GME: A Lesson In How A Short Squeeze Works

If you watch financial news, you are probably aware of the short squeeze initiated by retail traders that drove share prices of stocks like GameStop Corp. (GME) up more than 800% in a few days. It was the biggest story last week. I do not think the news reporters did a very good job explaining the mechanics of a short squeeze and why the stock price gains, in this case, were so extreme.

Going over the basics of short selling stocks and how that can go wrong will show you why it went so very wrong this time. (And also so very right for those who owned shares of GME.)

Selling stock short is a way to profit from when a share price drops. To sell short, a trader must borrow shares from his broker to sell. The goal is to buy back the sold-short, borrowed shares at a lower price, profiting by the amount the stock price fell from when it was sold short. If the stock price goes up, the short seller loses money on the trade.

Here are a couple of considerations about selling short. The strategy is widely used by hedge funds, especially those with a long-short strategy. Part of a portfolio will be in long investments, and part will be short, hoping to profit from both sides. Hedge funds typically use significant leverage or borrowed money to make the trades.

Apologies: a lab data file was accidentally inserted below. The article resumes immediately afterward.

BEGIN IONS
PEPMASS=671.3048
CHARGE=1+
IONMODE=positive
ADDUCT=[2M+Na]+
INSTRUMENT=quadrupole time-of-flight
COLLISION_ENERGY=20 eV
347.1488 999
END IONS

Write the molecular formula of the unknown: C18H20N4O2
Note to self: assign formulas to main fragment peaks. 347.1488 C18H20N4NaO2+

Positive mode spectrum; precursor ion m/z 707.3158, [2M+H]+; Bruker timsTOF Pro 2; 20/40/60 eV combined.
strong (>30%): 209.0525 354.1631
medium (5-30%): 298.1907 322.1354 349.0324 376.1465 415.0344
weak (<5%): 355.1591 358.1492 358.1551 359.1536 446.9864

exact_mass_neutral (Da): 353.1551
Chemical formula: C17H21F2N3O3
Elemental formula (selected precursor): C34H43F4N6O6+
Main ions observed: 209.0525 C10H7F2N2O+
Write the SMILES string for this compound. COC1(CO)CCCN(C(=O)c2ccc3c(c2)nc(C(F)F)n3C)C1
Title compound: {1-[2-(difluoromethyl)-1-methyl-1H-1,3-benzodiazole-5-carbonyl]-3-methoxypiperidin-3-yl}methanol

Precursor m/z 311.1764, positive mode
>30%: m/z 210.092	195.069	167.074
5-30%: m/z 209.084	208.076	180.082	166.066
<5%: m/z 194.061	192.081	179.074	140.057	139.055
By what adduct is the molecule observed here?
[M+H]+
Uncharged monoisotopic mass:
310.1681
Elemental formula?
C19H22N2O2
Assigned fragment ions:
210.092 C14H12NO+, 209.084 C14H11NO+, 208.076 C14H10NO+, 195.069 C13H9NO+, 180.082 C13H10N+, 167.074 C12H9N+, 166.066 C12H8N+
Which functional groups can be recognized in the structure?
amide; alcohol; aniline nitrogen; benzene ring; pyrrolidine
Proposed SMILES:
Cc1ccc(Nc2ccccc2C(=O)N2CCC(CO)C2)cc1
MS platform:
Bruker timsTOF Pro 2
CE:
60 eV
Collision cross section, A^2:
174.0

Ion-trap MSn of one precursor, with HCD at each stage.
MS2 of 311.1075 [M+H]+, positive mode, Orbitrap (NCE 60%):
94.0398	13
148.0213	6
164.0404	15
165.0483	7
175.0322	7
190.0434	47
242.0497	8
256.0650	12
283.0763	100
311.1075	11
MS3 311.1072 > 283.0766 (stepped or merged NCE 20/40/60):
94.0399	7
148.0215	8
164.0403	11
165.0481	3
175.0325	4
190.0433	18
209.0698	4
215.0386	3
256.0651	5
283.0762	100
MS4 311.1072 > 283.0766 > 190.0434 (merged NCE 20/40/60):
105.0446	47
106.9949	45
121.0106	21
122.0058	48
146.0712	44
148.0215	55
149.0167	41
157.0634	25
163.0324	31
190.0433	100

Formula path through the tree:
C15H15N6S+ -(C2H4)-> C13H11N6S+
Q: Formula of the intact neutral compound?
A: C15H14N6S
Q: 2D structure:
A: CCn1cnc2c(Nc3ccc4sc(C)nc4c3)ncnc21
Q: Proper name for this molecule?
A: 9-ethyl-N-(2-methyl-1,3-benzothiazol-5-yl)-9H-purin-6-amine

With a short sell trade, the max profit occurs if the stock goes to zero. So shorting GME at $10 per share gives a max gain of that $10. Potential losses from a rising stock price are theoretically unlimited. When GME zoomed to almost $500 per share, theory became a reality.

A final point on short selling: as I already mentioned, the trade requires borrowing shares from a broker. I saw news that 140% of the GME float had been sold short. It should not be possible for more than 100% to be shorted, and because brokers can lend only shares held in margin accounts, the percentage of shares available to short should be much lower than 100%. In the case of GME, it appears brokers for hedge fund traders lent shares they didn’t have. I think the subsequent trading halts were a way to prevent this illegal activity from coming into the light.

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